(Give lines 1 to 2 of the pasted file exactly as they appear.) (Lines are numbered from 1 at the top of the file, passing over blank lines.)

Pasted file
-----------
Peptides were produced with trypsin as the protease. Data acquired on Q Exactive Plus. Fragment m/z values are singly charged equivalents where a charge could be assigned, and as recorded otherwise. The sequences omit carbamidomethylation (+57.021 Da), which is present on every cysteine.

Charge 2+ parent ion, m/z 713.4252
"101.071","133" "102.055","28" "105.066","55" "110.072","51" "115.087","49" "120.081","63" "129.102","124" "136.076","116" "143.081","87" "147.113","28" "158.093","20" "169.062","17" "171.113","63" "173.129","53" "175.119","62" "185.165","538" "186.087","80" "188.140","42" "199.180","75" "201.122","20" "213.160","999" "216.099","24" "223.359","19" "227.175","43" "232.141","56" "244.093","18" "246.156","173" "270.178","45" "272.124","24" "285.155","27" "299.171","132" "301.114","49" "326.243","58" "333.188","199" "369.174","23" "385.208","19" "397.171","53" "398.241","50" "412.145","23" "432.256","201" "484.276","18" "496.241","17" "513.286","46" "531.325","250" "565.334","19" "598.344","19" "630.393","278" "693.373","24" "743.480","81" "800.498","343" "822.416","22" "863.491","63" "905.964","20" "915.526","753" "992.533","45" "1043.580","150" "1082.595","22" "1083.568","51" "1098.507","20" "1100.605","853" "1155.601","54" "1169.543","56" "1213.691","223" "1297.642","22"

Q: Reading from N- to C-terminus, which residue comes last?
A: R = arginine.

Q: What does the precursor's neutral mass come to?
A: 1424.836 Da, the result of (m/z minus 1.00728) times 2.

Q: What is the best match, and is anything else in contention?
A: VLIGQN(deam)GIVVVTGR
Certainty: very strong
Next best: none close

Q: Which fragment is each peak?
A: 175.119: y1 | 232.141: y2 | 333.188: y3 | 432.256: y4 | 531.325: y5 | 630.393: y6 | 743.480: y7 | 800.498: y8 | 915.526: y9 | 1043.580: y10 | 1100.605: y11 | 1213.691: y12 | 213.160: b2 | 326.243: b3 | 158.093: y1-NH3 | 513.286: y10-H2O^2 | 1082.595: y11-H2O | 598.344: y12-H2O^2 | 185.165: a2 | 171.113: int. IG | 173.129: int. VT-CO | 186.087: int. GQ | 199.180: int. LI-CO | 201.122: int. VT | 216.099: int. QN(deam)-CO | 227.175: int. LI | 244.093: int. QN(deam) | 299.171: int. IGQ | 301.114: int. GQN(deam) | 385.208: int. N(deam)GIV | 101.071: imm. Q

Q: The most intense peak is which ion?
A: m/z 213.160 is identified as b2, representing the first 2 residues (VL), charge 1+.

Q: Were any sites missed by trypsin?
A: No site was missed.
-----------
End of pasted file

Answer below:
Peptides were produced with trypsin as the protease. Data acquired on Q Exactive Plus. Fragment m/z values are singly charged equivalents where a charge could be assigned, and as recorded otherwise. The sequences omit carbamidomethylation (+57.021 Da), which is present on every cysteine.

Charge 2+ parent ion, m/z 713.4252